I want to raise questions here about several assumptions that are prevalent in discussions of methodology today, not just in the field of research on learning but more generally. One concerns the value of newness, creativity, openness, and diversity. A second problem is the conflation of methodology with philosophy, as represented by ‘paradigms’ or approaches that are defined in epistemological, ontological, and/or political terms. Over the past fifty years, there has been a significant change in the character of methodological discussion: from being concerned with research techniques, their assumptions and limits, towards becoming (in effect) a bazaar in which diverse approaches are promoted. Paradigm pitches often appeal to the ideas of particular philosophers, extracted from the wider context of philosophical discussion. I will argue that this is not a healthy state of affairs, and that it reflects the weak boundaries around educational, psychological and social research today.

Professor Anne-Nelly Perret-Clermont gave a talk in the session 'Invited Talks on Theory and Method' of the conference. In her talk, Professor Perret-Clermont contributed to a reflection on the questions raised in the theme of the conference. She invited the audience to ask alternative questions on theory and methodology in research on learning and education.


The "untold Piaget": new light on the future of developmental psychology, education and epistemology

Anne-Nelly Perret-Clermont, University of Neuchâtel

Scientific advancement relies on a double movement from "theory construction" to "fact gathering" and viceversa. Scientists are praised for their creativity in methodology, observations and explanations - with interesting cultural and disciplinary differences in the emphasis put on these three elements. But the dependence of these elements on technological development and their "situatedness" in on-going dialogues within often violent power games tends to be forgotten. The descriptions of their socio-material historical settings tend to be blurred. As a consequence, our editorial norms allow us to present empirical and theoretical results in psychology as if they were "universal" and in education as if they were stemming from some kind of soil-less and greenhouse agriculture. We suggest that this perspective prevents research from reaching a fine grained understanding of change in humans and thereby leaves the door open to heavily ideologically loaded biological explanations of evolution that tend to underestimate the complex interdigitating biological, material, and semiotic arrangements that are experienced, produced and imagined. As a contribution to this discussion, we will explore the growth of a young man, in his becoming the famous Jean Piaget, within the worries, debates and socio-material arrangements of his life and times.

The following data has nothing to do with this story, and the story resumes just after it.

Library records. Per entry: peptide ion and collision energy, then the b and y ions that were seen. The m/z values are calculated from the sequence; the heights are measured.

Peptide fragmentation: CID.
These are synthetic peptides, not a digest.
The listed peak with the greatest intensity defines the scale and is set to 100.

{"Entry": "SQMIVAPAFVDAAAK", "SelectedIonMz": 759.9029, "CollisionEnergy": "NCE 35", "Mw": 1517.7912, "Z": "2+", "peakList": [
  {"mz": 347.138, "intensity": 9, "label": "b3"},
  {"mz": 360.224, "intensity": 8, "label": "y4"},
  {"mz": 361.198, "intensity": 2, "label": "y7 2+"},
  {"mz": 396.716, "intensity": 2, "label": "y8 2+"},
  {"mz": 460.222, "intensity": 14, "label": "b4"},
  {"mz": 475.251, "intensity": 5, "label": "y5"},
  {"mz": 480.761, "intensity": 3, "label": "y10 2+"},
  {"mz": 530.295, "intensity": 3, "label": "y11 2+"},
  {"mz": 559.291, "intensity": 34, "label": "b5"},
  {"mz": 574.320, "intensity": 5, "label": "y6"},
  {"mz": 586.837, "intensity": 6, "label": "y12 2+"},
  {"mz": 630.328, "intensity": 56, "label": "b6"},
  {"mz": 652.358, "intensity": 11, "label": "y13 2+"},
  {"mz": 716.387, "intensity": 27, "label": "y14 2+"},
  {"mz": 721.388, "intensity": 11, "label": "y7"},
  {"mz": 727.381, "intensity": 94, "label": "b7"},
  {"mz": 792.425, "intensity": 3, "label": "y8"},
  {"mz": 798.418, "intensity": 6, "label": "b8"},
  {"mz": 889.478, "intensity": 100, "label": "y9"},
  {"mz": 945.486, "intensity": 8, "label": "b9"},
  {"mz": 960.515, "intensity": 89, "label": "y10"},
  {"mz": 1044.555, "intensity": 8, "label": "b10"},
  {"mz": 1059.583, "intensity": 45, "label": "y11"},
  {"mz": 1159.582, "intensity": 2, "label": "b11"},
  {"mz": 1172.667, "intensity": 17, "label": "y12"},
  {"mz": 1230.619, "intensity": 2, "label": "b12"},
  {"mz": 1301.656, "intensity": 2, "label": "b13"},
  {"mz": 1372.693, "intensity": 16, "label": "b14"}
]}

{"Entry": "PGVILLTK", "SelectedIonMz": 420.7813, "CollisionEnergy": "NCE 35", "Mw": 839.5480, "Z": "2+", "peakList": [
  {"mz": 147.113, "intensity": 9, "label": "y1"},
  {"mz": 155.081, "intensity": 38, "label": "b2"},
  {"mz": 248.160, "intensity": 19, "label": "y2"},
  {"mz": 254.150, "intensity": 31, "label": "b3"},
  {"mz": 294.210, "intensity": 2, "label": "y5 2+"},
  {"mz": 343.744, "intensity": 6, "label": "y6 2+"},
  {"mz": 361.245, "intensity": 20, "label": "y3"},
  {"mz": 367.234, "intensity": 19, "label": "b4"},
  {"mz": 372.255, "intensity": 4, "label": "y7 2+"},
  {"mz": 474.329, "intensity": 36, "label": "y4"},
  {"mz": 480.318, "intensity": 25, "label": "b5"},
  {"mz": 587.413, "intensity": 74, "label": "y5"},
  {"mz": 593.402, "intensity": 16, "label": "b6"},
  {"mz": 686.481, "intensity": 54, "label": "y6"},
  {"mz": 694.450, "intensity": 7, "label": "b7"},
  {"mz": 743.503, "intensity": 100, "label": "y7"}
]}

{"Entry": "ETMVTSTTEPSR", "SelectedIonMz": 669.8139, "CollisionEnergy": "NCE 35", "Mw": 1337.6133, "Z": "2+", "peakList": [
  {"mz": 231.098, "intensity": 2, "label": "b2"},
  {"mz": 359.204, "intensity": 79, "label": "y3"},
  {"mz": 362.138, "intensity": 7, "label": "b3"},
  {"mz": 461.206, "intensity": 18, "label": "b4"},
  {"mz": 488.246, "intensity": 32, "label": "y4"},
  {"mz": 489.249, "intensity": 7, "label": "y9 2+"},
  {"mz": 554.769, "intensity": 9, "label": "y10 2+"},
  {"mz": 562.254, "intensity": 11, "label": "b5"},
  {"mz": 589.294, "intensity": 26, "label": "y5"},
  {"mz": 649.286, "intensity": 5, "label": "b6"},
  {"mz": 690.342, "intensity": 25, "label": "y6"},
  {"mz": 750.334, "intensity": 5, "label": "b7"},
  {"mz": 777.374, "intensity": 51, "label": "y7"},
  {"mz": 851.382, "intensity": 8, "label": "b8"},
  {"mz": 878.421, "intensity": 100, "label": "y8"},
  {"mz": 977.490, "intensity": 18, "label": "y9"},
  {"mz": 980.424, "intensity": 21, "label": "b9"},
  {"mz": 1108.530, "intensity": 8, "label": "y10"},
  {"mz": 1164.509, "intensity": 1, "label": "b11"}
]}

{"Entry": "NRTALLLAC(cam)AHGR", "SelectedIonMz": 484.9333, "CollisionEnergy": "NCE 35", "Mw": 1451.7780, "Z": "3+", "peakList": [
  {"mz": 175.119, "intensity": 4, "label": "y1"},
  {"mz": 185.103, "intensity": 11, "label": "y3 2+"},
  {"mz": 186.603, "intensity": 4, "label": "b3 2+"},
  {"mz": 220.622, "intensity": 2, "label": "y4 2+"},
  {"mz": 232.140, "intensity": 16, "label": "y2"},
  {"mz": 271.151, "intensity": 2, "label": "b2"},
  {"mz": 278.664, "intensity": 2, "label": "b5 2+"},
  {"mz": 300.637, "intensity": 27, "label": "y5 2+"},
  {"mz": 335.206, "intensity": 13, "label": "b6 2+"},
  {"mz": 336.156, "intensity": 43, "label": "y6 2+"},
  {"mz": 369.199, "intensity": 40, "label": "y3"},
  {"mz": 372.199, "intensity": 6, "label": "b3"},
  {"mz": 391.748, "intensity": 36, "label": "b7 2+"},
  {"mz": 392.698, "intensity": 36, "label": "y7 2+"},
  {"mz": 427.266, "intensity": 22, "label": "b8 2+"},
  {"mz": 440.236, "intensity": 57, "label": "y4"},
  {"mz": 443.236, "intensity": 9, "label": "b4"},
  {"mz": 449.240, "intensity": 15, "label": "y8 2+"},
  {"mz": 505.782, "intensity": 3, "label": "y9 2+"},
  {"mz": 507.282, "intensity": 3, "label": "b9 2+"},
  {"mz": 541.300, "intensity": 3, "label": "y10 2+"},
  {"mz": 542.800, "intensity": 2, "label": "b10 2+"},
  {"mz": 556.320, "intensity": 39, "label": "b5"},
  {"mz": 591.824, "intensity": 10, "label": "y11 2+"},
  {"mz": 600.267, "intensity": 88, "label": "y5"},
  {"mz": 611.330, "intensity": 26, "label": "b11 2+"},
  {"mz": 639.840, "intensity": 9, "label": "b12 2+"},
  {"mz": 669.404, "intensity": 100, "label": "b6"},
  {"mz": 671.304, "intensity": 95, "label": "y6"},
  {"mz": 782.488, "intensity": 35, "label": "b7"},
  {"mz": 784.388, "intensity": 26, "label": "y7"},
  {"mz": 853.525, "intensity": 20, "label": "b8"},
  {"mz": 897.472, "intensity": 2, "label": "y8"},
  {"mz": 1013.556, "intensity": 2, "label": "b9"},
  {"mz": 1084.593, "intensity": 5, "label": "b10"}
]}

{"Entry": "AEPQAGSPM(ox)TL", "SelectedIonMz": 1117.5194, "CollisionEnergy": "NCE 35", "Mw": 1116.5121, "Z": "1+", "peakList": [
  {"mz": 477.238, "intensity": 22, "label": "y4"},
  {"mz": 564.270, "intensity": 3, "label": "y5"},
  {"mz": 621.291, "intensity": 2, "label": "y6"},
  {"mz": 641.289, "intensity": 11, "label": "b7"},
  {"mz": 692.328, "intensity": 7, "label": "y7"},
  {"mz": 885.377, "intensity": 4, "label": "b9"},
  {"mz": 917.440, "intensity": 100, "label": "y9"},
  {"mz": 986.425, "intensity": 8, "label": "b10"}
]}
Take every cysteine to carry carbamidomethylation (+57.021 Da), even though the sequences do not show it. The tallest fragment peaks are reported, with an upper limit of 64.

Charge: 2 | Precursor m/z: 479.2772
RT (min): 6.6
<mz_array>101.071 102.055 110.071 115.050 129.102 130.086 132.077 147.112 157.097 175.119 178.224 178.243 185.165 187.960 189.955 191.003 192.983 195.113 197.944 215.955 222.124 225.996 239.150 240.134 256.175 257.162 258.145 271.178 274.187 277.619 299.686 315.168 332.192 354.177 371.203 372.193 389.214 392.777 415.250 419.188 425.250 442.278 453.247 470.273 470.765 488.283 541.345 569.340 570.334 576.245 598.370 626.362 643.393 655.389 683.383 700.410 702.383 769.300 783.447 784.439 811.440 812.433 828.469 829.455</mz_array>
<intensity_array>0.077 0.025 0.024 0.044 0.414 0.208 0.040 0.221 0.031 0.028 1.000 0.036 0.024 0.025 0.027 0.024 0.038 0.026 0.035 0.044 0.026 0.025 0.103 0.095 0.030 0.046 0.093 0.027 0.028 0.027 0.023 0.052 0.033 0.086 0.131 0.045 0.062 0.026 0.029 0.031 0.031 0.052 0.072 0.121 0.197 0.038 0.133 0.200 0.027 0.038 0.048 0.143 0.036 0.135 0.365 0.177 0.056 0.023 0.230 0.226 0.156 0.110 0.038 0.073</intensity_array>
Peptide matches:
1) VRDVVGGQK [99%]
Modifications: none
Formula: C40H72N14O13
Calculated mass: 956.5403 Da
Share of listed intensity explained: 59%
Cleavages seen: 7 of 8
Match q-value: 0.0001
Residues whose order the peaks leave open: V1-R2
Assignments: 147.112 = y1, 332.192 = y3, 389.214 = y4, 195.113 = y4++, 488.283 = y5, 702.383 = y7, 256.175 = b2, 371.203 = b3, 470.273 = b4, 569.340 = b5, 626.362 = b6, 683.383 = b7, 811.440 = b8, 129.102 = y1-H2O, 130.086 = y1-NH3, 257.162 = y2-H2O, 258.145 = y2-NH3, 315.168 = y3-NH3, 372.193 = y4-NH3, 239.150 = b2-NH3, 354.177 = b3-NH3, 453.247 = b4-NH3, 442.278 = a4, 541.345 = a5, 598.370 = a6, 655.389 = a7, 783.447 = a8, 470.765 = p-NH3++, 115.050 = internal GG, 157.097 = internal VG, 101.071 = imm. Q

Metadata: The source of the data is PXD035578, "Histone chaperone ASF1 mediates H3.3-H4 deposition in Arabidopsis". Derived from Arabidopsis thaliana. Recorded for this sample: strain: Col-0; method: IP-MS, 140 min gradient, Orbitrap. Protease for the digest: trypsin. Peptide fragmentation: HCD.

Best Paper Awards

The winners of the 2018 Best Paper Awards in the SIG 17 and 25 conference in the University of Cambridge were: Associate Professor Stig Børsen Hansen (University of Southern Denmark) and Dr. Elisa Cattaruzza (University of Neuchâtel, Best JURE Paper). Their research is in the spotlight below.

Stig Børsen Hansen

Stig Børsen Hansen

Bio Stig Børsen Hansen holds a PhD in philosophy (Leeds) and is studying Digital Education at the University of Edinburgh. He is currently working at the University of Southern Denmark as an Associate Professor.

Research interest Having previously worked within a fairly narrow area of philosophy – analytical logic and metaphysics – Børsen Hansen has now for some years worked within the field of education, drawing on approaches from philosophy. For example, he explores the themes in metaphysics that are frequently mentioned in the learning sciences, and the logic of analogy remains of relevance to his contribution to discussions of learning transfer, particularly in the discussion between ”classical” and ”situated” cognition.

Current and future projects Together with colleagues and collaborators, Børsen Hansen is finishing up a 4-year research project on transfer of learning. The project includes empirical studies, exploration of design principles, as well as some of the more philosophical aspects of the idea of “moving knowledge around from one context to another”. He is also writing up a book, Philosophers of Technology. It seeks to make the relatively young field of philosophy of technology relevant to the discussion of educational technologies. In future work, he hopes to apply the methodology of value-sensitive design – originating in software design - to the field of education.

Role of theory in research For all the strong criticisms of a ”logic-inspired” account of learning and cognition once leveled from a situated perspective, Børsen Hansen tends to think that some of the criticisms are overdone and too readily accepted. Other than that, the question of theories is really a matter of bringing aspects of philosophy into play: theories of ethics when doing empirical studies of transfer of ethics learning or theories of analogy when discussing cases of learning.

Elisa Cattaruzza

Elisa Cattaruzza

Bio Elisa CattaruzzaPhd, is a researcher and teacher at the Institute of Psychology and Education of the University of Neuchâtel, Switzerland. In her doctoral dissertation she discusses the potential offered by a sociomaterial perspective and activity theory in designing new pedagogic practices in high education.  She is also trainer and researcher on the topics of formal and informal learning.

Research interest sociomaterial perspectives in education; dialogic pedagogy; sociocultural and activity theoretical perspectives; lifelong and life-wide learning.